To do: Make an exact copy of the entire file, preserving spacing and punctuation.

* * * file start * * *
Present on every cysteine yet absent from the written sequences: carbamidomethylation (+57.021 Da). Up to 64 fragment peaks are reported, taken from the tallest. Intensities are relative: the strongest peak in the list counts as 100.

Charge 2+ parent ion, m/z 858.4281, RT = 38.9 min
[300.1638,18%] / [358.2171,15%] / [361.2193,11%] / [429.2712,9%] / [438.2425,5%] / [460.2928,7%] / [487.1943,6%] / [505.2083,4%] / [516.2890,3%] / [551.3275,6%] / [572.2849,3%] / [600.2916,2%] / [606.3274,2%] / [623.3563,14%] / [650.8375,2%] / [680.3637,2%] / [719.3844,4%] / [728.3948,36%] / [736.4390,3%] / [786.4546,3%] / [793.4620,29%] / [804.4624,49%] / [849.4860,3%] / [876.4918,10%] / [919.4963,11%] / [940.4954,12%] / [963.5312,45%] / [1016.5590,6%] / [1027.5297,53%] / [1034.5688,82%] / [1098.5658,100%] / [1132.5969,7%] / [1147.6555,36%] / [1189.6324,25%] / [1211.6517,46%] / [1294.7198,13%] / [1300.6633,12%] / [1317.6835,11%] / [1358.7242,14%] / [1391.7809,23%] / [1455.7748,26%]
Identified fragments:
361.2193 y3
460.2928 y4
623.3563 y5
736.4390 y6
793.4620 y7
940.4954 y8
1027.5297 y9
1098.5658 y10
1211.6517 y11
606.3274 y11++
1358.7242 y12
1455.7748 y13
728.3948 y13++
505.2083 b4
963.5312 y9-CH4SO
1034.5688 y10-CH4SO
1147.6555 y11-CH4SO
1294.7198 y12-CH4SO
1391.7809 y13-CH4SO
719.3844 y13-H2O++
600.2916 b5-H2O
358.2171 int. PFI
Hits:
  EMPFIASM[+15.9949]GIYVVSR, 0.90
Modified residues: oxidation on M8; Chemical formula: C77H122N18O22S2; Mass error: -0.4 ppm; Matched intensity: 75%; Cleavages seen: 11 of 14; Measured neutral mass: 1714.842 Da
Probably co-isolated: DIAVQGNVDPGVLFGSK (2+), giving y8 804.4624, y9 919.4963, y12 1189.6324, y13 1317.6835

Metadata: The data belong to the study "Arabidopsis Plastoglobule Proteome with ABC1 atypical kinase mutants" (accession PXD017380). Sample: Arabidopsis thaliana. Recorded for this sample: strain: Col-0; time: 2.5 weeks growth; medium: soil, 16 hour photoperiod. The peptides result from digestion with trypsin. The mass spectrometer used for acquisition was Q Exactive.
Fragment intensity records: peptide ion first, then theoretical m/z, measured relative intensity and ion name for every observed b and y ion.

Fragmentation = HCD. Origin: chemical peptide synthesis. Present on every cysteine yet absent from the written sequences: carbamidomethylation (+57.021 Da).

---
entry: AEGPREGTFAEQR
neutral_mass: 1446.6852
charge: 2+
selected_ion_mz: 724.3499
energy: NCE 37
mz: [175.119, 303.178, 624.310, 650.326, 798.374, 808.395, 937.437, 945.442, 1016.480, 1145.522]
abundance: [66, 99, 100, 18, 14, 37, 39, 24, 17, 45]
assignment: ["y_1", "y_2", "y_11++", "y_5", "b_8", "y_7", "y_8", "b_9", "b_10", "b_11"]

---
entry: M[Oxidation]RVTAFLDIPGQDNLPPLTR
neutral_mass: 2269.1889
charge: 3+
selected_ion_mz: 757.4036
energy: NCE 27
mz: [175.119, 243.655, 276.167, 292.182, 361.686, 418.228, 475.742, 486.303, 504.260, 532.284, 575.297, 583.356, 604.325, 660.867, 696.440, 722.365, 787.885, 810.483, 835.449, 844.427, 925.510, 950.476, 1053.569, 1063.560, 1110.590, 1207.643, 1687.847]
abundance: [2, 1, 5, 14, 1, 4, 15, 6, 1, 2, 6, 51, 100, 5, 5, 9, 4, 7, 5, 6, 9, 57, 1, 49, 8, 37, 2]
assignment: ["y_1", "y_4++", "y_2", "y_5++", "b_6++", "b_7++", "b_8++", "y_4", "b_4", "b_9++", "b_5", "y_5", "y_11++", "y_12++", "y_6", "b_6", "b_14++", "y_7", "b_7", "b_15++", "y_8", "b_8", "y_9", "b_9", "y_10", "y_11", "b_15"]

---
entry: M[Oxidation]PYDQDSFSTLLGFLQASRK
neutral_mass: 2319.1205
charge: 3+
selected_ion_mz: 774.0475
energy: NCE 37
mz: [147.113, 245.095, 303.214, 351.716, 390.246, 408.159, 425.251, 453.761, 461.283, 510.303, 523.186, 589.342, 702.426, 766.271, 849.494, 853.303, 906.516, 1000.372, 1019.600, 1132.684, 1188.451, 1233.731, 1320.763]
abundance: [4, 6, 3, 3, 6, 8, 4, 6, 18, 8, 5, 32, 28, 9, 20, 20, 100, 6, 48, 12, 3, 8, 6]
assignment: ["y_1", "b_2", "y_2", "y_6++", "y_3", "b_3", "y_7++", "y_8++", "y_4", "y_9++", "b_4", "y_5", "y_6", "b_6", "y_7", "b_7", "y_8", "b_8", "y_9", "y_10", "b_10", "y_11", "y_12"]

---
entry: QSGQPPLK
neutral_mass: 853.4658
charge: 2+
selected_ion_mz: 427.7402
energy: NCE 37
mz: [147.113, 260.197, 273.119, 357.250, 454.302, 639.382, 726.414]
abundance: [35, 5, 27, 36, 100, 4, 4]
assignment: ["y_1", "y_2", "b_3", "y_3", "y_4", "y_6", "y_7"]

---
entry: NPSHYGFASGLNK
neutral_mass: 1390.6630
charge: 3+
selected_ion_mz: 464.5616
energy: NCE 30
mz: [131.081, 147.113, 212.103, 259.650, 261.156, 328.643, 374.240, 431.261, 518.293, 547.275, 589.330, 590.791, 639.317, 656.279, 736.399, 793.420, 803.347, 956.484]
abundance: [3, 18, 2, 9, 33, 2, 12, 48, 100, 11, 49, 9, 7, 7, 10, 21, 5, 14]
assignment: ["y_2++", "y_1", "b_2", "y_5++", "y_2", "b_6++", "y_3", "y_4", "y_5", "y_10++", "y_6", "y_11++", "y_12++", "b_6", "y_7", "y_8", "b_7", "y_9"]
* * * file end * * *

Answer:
Present on every cysteine yet absent from the written sequences: carbamidomethylation (+57.021 Da). Up to 64 fragment peaks are reported, taken from the tallest. Intensities are relative: the strongest peak in the list counts as 100.

Charge 2+ parent ion, m/z 858.4281, RT = 38.9 min
[300.1638,18%] / [358.2171,15%] / [361.2193,11%] / [429.2712,9%] / [438.2425,5%] / [460.2928,7%] / [487.1943,6%] / [505.2083,4%] / [516.2890,3%] / [551.3275,6%] / [572.2849,3%] / [600.2916,2%] / [606.3274,2%] / [623.3563,14%] / [650.8375,2%] / [680.3637,2%] / [719.3844,4%] / [728.3948,36%] / [736.4390,3%] / [786.4546,3%] / [793.4620,29%] / [804.4624,49%] / [849.4860,3%] / [876.4918,10%] / [919.4963,11%] / [940.4954,12%] / [963.5312,45%] / [1016.5590,6%] / [1027.5297,53%] / [1034.5688,82%] / [1098.5658,100%] / [1132.5969,7%] / [1147.6555,36%] / [1189.6324,25%] / [1211.6517,46%] / [1294.7198,13%] / [1300.6633,12%] / [1317.6835,11%] / [1358.7242,14%] / [1391.7809,23%] / [1455.7748,26%]
Identified fragments:
361.2193 y3
460.2928 y4
623.3563 y5
736.4390 y6
793.4620 y7
940.4954 y8
1027.5297 y9
1098.5658 y10
1211.6517 y11
606.3274 y11++
1358.7242 y12
1455.7748 y13
728.3948 y13++
505.2083 b4
963.5312 y9-CH4SO
1034.5688 y10-CH4SO
1147.6555 y11-CH4SO
1294.7198 y12-CH4SO
1391.7809 y13-CH4SO
719.3844 y13-H2O++
600.2916 b5-H2O
358.2171 int. PFI
Hits:
  EMPFIASM[+15.9949]GIYVVSR, 0.90
Modified residues: oxidation on M8; Chemical formula: C77H122N18O22S2; Mass error: -0.4 ppm; Matched intensity: 75%; Cleavages seen: 11 of 14; Measured neutral mass: 1714.842 Da
Probably co-isolated: DIAVQGNVDPGVLFGSK (2+), giving y8 804.4624, y9 919.4963, y12 1189.6324, y13 1317.6835

Metadata: The data belong to the study "Arabidopsis Plastoglobule Proteome with ABC1 atypical kinase mutants" (accession PXD017380). Sample: Arabidopsis thaliana. Recorded for this sample: strain: Col-0; time: 2.5 weeks growth; medium: soil, 16 hour photoperiod. The peptides result from digestion with trypsin. The mass spectrometer used for acquisition was Q Exactive.
Fragment intensity records: peptide ion first, then theoretical m/z, measured relative intensity and ion name for every observed b and y ion.

Fragmentation = HCD. Origin: chemical peptide synthesis. Present on every cysteine yet absent from the written sequences: carbamidomethylation (+57.021 Da).

---
entry: AEGPREGTFAEQR
neutral_mass: 1446.6852
charge: 2+
selected_ion_mz: 724.3499
energy: NCE 37
mz: [175.119, 303.178, 624.310, 650.326, 798.374, 808.395, 937.437, 945.442, 1016.480, 1145.522]
abundance: [66, 99, 100, 18, 14, 37, 39, 24, 17, 45]
assignment: ["y_1", "y_2", "y_11++", "y_5", "b_8", "y_7", "y_8", "b_9", "b_10", "b_11"]

---
entry: M[Oxidation]RVTAFLDIPGQDNLPPLTR
neutral_mass: 2269.1889
charge: 3+
selected_ion_mz: 757.4036
energy: NCE 27
mz: [175.119, 243.655, 276.167, 292.182, 361.686, 418.228, 475.742, 486.303, 504.260, 532.284, 575.297, 583.356, 604.325, 660.867, 696.440, 722.365, 787.885, 810.483, 835.449, 844.427, 925.510, 950.476, 1053.569, 1063.560, 1110.590, 1207.643, 1687.847]
abundance: [2, 1, 5, 14, 1, 4, 15, 6, 1, 2, 6, 51, 100, 5, 5, 9, 4, 7, 5, 6, 9, 57, 1, 49, 8, 37, 2]
assignment: ["y_1", "y_4++", "y_2", "y_5++", "b_6++", "b_7++", "b_8++", "y_4", "b_4", "b_9++", "b_5", "y_5", "y_11++", "y_12++", "y_6", "b_6", "b_14++", "y_7", "b_7", "b_15++", "y_8", "b_8", "y_9", "b_9", "y_10", "y_11", "b_15"]

---
entry: M[Oxidation]PYDQDSFSTLLGFLQASRK
neutral_mass: 2319.1205
charge: 3+
selected_ion_mz: 774.0475
energy: NCE 37
mz: [147.113, 245.095, 303.214, 351.716, 390.246, 408.159, 425.251, 453.761, 461.283, 510.303, 523.186, 589.342, 702.426, 766.271, 849.494, 853.303, 906.516, 1000.372, 1019.600, 1132.684, 1188.451, 1233.731, 1320.763]
abundance: [4, 6, 3, 3, 6, 8, 4, 6, 18, 8, 5, 32, 28, 9, 20, 20, 100, 6, 48, 12, 3, 8, 6]
assignment: ["y_1", "b_2", "y_2", "y_6++", "y_3", "b_3", "y_7++", "y_8++", "y_4", "y_9++", "b_4", "y_5", "y_6", "b_6", "y_7", "b_7", "y_8", "b_8", "y_9", "y_10", "b_10", "y_11", "y_12"]

---
entry: QSGQPPLK
neutral_mass: 853.4658
charge: 2+
selected_ion_mz: 427.7402
energy: NCE 37
mz: [147.113, 260.197, 273.119, 357.250, 454.302, 639.382, 726.414]
abundance: [35, 5, 27, 36, 100, 4, 4]
assignment: ["y_1", "y_2", "b_3", "y_3", "y_4", "y_6", "y_7"]

---
entry: NPSHYGFASGLNK
neutral_mass: 1390.6630
charge: 3+
selected_ion_mz: 464.5616
energy: NCE 30
mz: [131.081, 147.113, 212.103, 259.650, 261.156, 328.643, 374.240, 431.261, 518.293, 547.275, 589.330, 590.791, 639.317, 656.279, 736.399, 793.420, 803.347, 956.484]
abundance: [3, 18, 2, 9, 33, 2, 12, 48, 100, 11, 49, 9, 7, 7, 10, 21, 5, 14]
assignment: ["y_2++", "y_1", "b_2", "y_5++", "y_2", "b_6++", "y_3", "y_4", "y_5", "y_10++", "y_6", "y_11++", "y_12++", "b_6", "y_7", "y_8", "b_7", "y_9"]